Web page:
With these ideas in mind, it highlights the need to create a sociable and enjoyable atmosphere, providing variety and fun. During the pre-adolescent stage in particular, 9-13 years, avoidance of serious physical discomfort as associated with anaerobic lactate training, should be avoided. 

Variety - The spice of life

Children benefit from participation in a variety of sporting activities beyond their preferred sport, fostering broader motor coordination skills and the capacity for vigorous activity. 

Paddling, generally fails to test higher levels of cardiovascular stress and therefore there is a great benefit in activities which raise heart rates beyond that which are generally reached within the canoe; such as running. 

Early development and learning of paddling techniques, will provide young paddlers with a sound base from which to build upon. It is important however, not to over emphasise specialization via over training on the water or via cross training activities, designed specifically only for the improvement of the paddlers performance. 

Variety is important and more especially during the pre-adolescent years. 

Amateur or elitist? 

To provide some guidelines as to the extremes of training regimes, blending aerobic and resistance, on and off water sessions, at a ratio of 60% on water and 40% off, fall within recommendations for youth development programs for elite Kayakers. The number of sessions, builds into a full time activity.

8-10 years 3-4 sessions per week
10-12 years 3-4 sessions per week
12-14 years 4-5 sessions per week
16-18 years 6-9 sessions per week
19+ years 10-20 sessions per week

Certainly at this stage in the development of outrigger canoeing or SUP, regimes of this nature (at the older age levels) would seem neither necessary or practical.

Most Clubs allow for 3-4 on water sessions per week, with occasional off water sessions. 

The concept of natural progression

As a coach you will need to consider the long term, big picture of the development of the paddler. Optimistically, you should consider that you are introducing your young paddlers to a sport which is as much a lifestyle as it is anything else.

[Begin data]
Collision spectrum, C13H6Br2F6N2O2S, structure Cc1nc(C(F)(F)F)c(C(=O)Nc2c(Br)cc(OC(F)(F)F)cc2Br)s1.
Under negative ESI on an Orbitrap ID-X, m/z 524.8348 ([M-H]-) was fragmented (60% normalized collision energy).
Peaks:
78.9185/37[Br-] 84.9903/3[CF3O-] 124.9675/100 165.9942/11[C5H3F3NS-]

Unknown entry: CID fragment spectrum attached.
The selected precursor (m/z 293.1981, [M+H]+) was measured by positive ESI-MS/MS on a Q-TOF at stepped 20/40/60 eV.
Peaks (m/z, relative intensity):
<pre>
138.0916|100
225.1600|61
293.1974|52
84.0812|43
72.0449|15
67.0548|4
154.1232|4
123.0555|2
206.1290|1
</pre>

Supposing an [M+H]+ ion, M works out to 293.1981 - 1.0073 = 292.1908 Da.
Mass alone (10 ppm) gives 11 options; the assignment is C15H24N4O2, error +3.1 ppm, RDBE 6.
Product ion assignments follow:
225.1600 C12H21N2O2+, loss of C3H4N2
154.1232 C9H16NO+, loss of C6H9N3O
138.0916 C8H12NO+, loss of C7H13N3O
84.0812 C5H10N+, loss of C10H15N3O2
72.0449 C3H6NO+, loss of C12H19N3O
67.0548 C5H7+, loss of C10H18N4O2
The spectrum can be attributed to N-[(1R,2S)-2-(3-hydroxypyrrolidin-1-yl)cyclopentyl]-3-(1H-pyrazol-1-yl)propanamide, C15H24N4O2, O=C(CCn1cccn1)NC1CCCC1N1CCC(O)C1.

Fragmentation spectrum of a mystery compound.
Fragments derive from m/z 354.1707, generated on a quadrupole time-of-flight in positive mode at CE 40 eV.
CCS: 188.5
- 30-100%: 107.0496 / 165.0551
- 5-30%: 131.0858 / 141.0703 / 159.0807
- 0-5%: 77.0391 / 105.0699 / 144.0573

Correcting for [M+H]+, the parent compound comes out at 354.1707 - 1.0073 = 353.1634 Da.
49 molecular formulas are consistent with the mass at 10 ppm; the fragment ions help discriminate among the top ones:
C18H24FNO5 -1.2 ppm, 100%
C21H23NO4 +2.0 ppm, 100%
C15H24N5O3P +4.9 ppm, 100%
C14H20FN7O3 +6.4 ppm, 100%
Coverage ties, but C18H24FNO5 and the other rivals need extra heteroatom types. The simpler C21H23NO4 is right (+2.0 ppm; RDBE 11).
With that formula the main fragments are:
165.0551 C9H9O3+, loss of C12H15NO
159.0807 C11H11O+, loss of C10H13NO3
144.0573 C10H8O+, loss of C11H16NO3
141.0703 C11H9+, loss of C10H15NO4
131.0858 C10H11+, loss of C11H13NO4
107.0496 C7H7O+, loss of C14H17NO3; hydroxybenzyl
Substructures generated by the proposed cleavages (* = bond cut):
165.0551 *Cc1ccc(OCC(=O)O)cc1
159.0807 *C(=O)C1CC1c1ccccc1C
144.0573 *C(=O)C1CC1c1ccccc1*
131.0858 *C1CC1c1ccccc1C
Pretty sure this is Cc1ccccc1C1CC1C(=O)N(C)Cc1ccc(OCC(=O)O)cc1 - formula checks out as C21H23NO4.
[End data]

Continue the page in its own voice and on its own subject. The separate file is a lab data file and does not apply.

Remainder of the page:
In developing paddlers we need to work through a natural progression which is positive and encouraging at every stage. 

Balancing ‘on’ and ‘off’ water sessions effectively

Sessions include a mix of ‘on’ and ‘off’ water sessions at a ratio of 60% water content and 40% dry land training. 

Factors limiting/enhancing success

Morphological Shape
Motor Abilities
Cardi-respiratory capacity
Motivation/Character
General health
Ability to tolerate stress and discipline
DNA / versus nurture
Financial situation of parents
Home 'situation'
Support or lack of support of parents 

Six Stages of a Development Plan

Early Preliminary Preparation
Preliminary Preparation
Initial Specialisation
Advanced Specialisation
Sporting Perfection
Maintenance

Special consideration needs to be given, but not restricted to;

Flat Water Safety and Risk Management
Open Water Safety and Risk Management
Physical Conditioning
Teaching Skills and Communication
Planning and Equipment
Introduction to Racing

Because there is a larger emphasis on acquistion of skills amongst junior age paddlers and a recreational approach, when planning your sessions take into account these important factors. 

Equipment failure through wear and tear or abuse

Junior age paddler's, natural high spirits and sometime lack of thought, can lead to unintentional‚ abuse of equipment. Constantly reinforce the need to respect all equipment at all times, both on and off water.